Marnie Klassen is going into her third year of Interdisciplinary Studies at CMU.

A New Kind of Jam Session

With such a historic building on campus, CMU is bound to have many hidden treasures. If you’re like me though, you probably aren’t aware of most of them. But thanks to fourth year interdisciplinary studies student Samantha Peters, a CMU gem is being opened to the community. The weekly ART JAM that Peters is running as part of the Spy Tower Press Book Arts Association is now giving the CMU community access to the art room/printing press on the third floor of the north campus building.

A New Kind of Jam Session - Art Jam with Samantha Peters

The Book Arts Association was sparked when Peters fell in love with CMU’s printing press last year through the History of the Book course with Prof. Paul Dyck. Peters said she and Dyck began to dream of what the space could become over the summer. 

“We talked about how we could make the space work better and be more usable. We decided that if we were going to make it more usable, we should use it more,” Peters said.

And that’s exactly what Peters did. She now offers weekly ART JAMs; lunchtime sessions where students, staff, and faculty can bring creative projects to work on, and plans to offer other workshops as well.

“We want this to be a community thing where people can work with their hands together,” Peters added.

A new kind of Jam Session - Art Jam with Samantha Peters

She notes that this is not your typical community gathering, which is just fine with her.

“I’m an introverted person, and if community building is centered on visiting and talking, I tend not to stay very long,” Peters said. “But what I love about things like the ART JAM is they’re kind of like an introvert party. People can just come and work on stuff, and as conversation arises, you follow it. But the whole point is not having to generate conversation. So part of it is making space for community gatherings where the focus is on the hands.”

For Peters, the Book Arts Association and ART JAM go much further than just giving an art outlet to the CMU community, though. It offers people a way to express themselves that doesn’t include digital technology and media.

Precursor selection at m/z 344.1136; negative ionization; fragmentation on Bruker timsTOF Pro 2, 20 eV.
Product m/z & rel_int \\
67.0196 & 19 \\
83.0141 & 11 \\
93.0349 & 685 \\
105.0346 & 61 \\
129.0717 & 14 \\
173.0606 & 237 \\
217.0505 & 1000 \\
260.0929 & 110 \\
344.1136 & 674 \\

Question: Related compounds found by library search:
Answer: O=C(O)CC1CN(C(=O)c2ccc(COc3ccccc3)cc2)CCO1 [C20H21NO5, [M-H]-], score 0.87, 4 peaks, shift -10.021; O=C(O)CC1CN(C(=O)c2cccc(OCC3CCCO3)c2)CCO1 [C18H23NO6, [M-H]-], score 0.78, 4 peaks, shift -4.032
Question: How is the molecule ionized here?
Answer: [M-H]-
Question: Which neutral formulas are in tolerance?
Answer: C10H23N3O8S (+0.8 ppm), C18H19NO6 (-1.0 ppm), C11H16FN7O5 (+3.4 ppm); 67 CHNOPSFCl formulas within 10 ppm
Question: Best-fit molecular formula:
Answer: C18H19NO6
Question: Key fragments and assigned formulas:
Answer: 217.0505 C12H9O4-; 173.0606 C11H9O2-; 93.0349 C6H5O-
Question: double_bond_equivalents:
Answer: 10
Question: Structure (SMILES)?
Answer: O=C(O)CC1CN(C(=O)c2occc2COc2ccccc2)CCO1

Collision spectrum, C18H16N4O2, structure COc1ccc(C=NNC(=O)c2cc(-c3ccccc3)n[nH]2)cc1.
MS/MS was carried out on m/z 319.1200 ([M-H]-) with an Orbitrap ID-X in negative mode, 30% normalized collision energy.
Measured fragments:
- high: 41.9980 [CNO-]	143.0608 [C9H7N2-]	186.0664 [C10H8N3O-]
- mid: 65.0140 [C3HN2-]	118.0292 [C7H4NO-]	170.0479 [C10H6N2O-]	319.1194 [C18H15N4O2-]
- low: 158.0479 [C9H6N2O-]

A new kind of Jam Session - Art Jam with Samantha Peters

“As we move more and more into a digital world, people are saying we’re going towards a paperless society,” Peters noted. “But I actually don’t think it will happen that way. We are such embodied creatures that we are going to become thirstier for this kind of stuff.”

Peters points out that this idea of embodiment is even more important in a theological context.

“I know that in the world of theological discussion at CMU, there’s a lot of talk about embodiment and wanting to overcome the mind-body dualism that we feel like we’ve inherited and has been harmful. So I think the more ways that the community can practice embodiment, the better.”

But at the end of the day, Peters hopes that at the very least, the ART JAMs and printing press can become a place of release and escape for students and staff.

“It’s great to get out of your head. It’s easy to get lost in thought in academics.”

Peters invites all CMU students, staff, and faculty to get involved by joining the Spy Tower Press Book Arts Association page on Facebook.

Jason Friesen is our lead blogger, and he’s in his final year of a Communications and Media degree at CMU.

Perseverance, Perspective, and Lots of Papers: My Experience at CMU

portrait of Christina Waldner for post - Perseverance, Perspective, and Lots of Papers: My Experience at CMU
When I started going to CMU in 2006 (yes, it’s been that long), I was so nervous.